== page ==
Rare Airplane Model Discovery Leads To So Much More

Rare Airplane Model Discovery Leads To So Much More

A rare model of the Fairchild-Hiller FH-227.

In a thrift shop just off Atlanta’s DeKalb-Peachtree Airport, a wooden case caught my eye. Amy and I spend a disproportionate amount of our time in secondhand stores. A lot of trips are busts, but there are times we strike gold. Sometimes, I can even tell in advance, like once when we walked into a thrift store outside Charlottesville, Virginia, and announced, “We’re going to find a hardcover of Grisham’s ‘A Time to Kill’ here,” and we did. I had a similar hunch as I neared the case. A business card taped to the box bore a familiar logo, and I popped the clasps with bated breath.

The light peeked into the gap to show the lines of a turboprop transport that looked familiar but not quite right. “Wonky-looking model of a Fairchild F-27,” I thought, and posted a similarly captioned picture on Instagram. My buddy Adam Wright, an avid planespotter and airline pilot, corrected me and introduced me to the man with all the answers. I had found a unique model of the Fairchild-Hiller FH-227, and his friend Gary Orlando was plenty happy to tell me all about it.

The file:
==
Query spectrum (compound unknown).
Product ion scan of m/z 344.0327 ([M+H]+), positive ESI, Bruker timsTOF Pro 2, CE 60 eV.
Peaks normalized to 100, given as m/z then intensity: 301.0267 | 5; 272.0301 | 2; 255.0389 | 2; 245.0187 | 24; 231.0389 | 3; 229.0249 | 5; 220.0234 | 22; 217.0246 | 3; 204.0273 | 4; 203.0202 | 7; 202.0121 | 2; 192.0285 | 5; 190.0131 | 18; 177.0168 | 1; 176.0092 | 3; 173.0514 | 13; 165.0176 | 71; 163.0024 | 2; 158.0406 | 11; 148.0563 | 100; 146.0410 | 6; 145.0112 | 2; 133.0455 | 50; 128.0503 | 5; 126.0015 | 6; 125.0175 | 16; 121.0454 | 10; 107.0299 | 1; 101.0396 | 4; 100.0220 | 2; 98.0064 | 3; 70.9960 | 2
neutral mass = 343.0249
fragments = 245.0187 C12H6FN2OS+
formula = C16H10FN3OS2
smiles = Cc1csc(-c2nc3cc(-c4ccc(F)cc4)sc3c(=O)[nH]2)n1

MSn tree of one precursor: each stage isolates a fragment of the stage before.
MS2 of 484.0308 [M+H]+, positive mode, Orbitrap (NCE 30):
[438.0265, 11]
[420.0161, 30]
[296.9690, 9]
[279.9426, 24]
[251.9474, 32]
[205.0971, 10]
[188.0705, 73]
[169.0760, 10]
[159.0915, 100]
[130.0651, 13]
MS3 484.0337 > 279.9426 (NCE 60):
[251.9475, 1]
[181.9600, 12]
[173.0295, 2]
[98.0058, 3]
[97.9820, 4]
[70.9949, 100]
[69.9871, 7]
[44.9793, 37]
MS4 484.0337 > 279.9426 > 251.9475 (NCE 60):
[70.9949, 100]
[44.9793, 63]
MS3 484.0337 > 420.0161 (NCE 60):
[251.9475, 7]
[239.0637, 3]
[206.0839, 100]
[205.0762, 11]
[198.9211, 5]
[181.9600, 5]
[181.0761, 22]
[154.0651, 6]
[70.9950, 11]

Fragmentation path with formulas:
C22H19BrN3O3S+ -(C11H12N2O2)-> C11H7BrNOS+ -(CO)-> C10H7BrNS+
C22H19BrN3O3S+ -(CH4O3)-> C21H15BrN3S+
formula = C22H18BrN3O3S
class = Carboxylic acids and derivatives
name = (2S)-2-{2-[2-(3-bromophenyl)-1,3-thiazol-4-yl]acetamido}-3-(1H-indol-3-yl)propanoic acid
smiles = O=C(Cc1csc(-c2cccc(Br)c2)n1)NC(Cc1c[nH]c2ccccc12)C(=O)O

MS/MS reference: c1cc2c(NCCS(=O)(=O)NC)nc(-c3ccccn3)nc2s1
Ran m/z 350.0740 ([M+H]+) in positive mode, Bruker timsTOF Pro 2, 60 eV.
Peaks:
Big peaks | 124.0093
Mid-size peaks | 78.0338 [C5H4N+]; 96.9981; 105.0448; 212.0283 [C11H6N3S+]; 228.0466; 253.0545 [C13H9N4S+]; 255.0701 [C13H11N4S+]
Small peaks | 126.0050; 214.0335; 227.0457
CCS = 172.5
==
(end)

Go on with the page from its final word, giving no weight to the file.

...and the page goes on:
Gary is one of those souls who walks the earth every day with eyes turned skyward. He’s not a pilot, but he knows the tail number of almost every airliner he has ever flown aboard. He can tell you which airlines have owned said aircraft, how many are in their fleet and notable historical facts on almost any design that’s seen service in the last half-century.

Gary and his friends are the sort who step outside and look up to catch a contrail, then fire up an app to see which flights are overhead before they head on to the car.